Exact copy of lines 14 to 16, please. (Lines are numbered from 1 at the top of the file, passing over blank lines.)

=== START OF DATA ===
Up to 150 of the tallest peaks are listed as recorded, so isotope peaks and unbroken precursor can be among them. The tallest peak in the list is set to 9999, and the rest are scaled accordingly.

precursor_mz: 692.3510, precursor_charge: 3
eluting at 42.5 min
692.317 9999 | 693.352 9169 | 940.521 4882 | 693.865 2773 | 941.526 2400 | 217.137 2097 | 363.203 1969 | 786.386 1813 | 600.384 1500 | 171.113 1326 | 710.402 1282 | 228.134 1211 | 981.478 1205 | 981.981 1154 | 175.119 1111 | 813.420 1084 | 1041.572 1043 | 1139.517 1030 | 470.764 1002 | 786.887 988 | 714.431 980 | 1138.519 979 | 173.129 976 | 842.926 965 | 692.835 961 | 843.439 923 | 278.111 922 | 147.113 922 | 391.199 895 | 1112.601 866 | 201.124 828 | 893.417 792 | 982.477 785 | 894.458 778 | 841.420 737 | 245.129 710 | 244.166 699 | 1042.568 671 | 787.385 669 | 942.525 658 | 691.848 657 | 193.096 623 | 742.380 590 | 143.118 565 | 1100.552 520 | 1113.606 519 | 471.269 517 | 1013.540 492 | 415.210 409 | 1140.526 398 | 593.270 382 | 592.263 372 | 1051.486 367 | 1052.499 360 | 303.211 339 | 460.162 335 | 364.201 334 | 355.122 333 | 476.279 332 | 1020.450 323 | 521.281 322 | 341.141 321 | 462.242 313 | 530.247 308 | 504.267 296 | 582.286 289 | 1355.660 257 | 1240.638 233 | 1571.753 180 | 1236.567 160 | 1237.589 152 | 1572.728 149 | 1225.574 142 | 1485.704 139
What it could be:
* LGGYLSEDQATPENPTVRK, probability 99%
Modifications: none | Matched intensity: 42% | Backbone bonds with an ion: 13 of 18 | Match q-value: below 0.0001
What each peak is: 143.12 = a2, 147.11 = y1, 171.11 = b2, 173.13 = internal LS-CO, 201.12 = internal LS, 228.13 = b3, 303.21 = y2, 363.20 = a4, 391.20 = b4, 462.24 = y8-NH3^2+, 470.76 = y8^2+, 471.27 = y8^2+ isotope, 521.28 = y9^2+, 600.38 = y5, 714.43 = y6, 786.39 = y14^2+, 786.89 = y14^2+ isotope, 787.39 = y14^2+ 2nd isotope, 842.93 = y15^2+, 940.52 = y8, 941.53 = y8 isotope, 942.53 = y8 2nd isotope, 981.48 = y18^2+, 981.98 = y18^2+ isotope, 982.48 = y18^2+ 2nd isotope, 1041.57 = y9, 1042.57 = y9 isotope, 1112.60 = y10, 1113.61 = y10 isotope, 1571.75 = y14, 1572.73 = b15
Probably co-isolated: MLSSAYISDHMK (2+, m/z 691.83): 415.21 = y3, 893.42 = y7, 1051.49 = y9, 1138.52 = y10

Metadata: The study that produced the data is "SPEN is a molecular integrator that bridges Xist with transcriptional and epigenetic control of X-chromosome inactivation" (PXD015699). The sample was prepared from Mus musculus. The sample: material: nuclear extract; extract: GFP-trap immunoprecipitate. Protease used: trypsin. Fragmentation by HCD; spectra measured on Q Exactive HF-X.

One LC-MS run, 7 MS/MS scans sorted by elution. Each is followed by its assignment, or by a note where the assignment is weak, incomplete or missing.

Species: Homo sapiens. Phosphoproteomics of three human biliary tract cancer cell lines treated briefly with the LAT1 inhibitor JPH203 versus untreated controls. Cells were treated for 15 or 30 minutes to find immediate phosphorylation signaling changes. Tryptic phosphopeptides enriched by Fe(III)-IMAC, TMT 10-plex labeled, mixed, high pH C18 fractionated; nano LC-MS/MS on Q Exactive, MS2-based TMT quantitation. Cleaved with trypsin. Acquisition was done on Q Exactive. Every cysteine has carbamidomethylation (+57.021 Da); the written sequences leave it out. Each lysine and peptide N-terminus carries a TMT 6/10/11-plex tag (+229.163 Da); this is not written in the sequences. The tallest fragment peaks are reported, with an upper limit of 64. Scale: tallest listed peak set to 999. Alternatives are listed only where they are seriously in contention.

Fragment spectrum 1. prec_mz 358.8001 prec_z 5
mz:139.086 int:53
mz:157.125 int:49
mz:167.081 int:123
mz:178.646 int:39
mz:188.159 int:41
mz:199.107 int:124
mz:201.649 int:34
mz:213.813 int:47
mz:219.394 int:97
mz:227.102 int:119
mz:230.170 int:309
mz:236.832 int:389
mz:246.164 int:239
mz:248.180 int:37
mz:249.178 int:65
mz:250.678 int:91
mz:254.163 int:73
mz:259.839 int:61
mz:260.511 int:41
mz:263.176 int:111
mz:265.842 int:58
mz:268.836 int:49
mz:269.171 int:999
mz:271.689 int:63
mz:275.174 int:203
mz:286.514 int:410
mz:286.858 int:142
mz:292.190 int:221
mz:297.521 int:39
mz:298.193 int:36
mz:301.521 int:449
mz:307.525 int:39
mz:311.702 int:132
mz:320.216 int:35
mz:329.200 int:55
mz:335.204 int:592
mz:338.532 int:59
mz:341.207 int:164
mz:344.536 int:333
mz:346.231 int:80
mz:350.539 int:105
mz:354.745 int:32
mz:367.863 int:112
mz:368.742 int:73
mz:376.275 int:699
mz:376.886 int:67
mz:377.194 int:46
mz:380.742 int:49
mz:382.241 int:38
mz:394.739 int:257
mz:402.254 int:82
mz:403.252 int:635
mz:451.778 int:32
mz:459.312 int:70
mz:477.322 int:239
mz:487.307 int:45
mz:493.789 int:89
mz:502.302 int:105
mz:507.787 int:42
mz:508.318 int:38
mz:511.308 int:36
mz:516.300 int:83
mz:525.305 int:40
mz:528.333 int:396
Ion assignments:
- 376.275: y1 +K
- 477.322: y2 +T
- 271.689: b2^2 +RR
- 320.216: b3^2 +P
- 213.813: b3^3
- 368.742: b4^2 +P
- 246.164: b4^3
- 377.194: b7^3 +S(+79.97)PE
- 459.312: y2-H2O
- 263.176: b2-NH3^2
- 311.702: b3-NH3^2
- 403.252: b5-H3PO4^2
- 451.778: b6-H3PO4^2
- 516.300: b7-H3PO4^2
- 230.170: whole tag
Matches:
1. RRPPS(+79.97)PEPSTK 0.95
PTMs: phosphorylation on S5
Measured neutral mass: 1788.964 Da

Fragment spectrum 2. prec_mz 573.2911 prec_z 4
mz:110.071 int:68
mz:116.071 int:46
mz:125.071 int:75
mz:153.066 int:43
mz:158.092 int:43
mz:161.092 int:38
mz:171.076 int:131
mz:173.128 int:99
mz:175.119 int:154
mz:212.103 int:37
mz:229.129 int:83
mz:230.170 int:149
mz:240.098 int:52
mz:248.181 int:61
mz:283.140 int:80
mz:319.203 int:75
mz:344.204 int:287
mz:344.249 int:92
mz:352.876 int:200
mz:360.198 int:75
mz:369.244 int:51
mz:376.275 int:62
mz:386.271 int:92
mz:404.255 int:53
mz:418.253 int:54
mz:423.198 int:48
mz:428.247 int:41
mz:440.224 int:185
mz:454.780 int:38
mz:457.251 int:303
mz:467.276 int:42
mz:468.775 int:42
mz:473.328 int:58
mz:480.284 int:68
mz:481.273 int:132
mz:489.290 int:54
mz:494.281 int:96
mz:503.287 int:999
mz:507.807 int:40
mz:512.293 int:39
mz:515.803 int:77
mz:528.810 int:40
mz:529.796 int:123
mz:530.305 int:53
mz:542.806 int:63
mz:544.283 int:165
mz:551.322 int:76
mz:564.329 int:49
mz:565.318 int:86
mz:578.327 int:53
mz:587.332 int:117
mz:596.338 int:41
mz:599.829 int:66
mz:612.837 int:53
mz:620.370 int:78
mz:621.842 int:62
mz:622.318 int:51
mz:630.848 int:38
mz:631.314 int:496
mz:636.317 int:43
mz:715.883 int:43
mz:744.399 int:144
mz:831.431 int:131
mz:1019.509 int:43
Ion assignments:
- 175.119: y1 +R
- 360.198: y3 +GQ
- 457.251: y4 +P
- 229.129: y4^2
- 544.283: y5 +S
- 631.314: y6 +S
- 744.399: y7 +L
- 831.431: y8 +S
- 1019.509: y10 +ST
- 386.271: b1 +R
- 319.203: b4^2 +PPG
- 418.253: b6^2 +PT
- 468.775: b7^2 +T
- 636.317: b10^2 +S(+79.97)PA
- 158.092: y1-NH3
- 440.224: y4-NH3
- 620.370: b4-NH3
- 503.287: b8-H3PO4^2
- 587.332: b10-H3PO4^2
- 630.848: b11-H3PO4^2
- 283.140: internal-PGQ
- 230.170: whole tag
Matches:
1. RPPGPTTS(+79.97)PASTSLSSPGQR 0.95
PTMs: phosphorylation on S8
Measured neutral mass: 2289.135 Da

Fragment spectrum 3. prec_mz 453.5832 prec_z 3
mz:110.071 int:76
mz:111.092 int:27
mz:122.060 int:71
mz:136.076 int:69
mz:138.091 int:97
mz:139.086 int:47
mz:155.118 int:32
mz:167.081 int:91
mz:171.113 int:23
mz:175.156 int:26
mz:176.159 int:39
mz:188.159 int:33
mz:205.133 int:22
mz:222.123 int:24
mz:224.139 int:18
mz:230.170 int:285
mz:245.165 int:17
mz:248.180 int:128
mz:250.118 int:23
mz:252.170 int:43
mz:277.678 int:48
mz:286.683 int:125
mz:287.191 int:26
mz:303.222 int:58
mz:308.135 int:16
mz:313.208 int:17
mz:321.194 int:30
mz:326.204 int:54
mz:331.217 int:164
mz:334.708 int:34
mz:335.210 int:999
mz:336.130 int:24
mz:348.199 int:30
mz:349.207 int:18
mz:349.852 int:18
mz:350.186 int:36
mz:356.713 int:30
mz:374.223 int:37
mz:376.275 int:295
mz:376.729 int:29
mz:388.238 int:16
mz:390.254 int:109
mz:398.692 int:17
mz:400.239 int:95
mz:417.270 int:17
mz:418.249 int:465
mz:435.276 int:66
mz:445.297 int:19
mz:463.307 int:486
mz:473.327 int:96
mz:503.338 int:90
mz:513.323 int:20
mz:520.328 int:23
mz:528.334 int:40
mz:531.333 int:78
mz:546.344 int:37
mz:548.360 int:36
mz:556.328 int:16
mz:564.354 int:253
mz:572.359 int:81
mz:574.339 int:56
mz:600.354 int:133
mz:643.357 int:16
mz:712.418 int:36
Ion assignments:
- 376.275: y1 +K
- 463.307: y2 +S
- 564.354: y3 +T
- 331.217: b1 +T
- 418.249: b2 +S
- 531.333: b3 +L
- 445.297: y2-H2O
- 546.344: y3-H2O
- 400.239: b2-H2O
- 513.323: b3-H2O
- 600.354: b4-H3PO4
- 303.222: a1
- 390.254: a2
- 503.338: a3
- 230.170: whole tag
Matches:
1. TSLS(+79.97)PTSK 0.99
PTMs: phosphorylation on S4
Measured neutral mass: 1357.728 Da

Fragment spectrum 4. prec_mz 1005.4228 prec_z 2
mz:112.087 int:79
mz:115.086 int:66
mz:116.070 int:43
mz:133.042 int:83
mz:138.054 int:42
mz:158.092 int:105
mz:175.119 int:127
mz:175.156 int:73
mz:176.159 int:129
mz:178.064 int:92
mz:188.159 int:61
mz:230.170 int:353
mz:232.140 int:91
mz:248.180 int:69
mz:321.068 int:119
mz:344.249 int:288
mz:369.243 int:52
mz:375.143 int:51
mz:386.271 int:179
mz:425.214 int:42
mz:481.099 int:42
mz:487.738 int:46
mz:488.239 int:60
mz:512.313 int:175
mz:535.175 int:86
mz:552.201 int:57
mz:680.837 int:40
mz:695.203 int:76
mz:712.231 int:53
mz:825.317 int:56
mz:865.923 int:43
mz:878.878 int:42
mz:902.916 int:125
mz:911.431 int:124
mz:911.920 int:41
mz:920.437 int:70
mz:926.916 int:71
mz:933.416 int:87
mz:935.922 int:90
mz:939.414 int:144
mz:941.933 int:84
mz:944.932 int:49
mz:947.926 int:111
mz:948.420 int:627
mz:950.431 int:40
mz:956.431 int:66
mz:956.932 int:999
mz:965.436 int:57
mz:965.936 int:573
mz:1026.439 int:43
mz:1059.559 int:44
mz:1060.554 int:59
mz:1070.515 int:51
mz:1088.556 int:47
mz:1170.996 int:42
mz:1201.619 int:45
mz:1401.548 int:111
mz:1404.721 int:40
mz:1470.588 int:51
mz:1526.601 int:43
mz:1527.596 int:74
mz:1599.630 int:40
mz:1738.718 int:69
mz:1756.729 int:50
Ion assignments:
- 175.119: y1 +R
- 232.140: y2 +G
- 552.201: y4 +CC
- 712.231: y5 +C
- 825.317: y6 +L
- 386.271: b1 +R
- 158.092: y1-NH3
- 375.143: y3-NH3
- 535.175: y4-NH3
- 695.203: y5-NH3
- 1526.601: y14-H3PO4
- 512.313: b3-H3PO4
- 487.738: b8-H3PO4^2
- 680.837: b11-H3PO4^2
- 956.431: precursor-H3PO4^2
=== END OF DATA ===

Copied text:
mz:139.086 int:53
mz:157.125 int:49
mz:167.081 int:123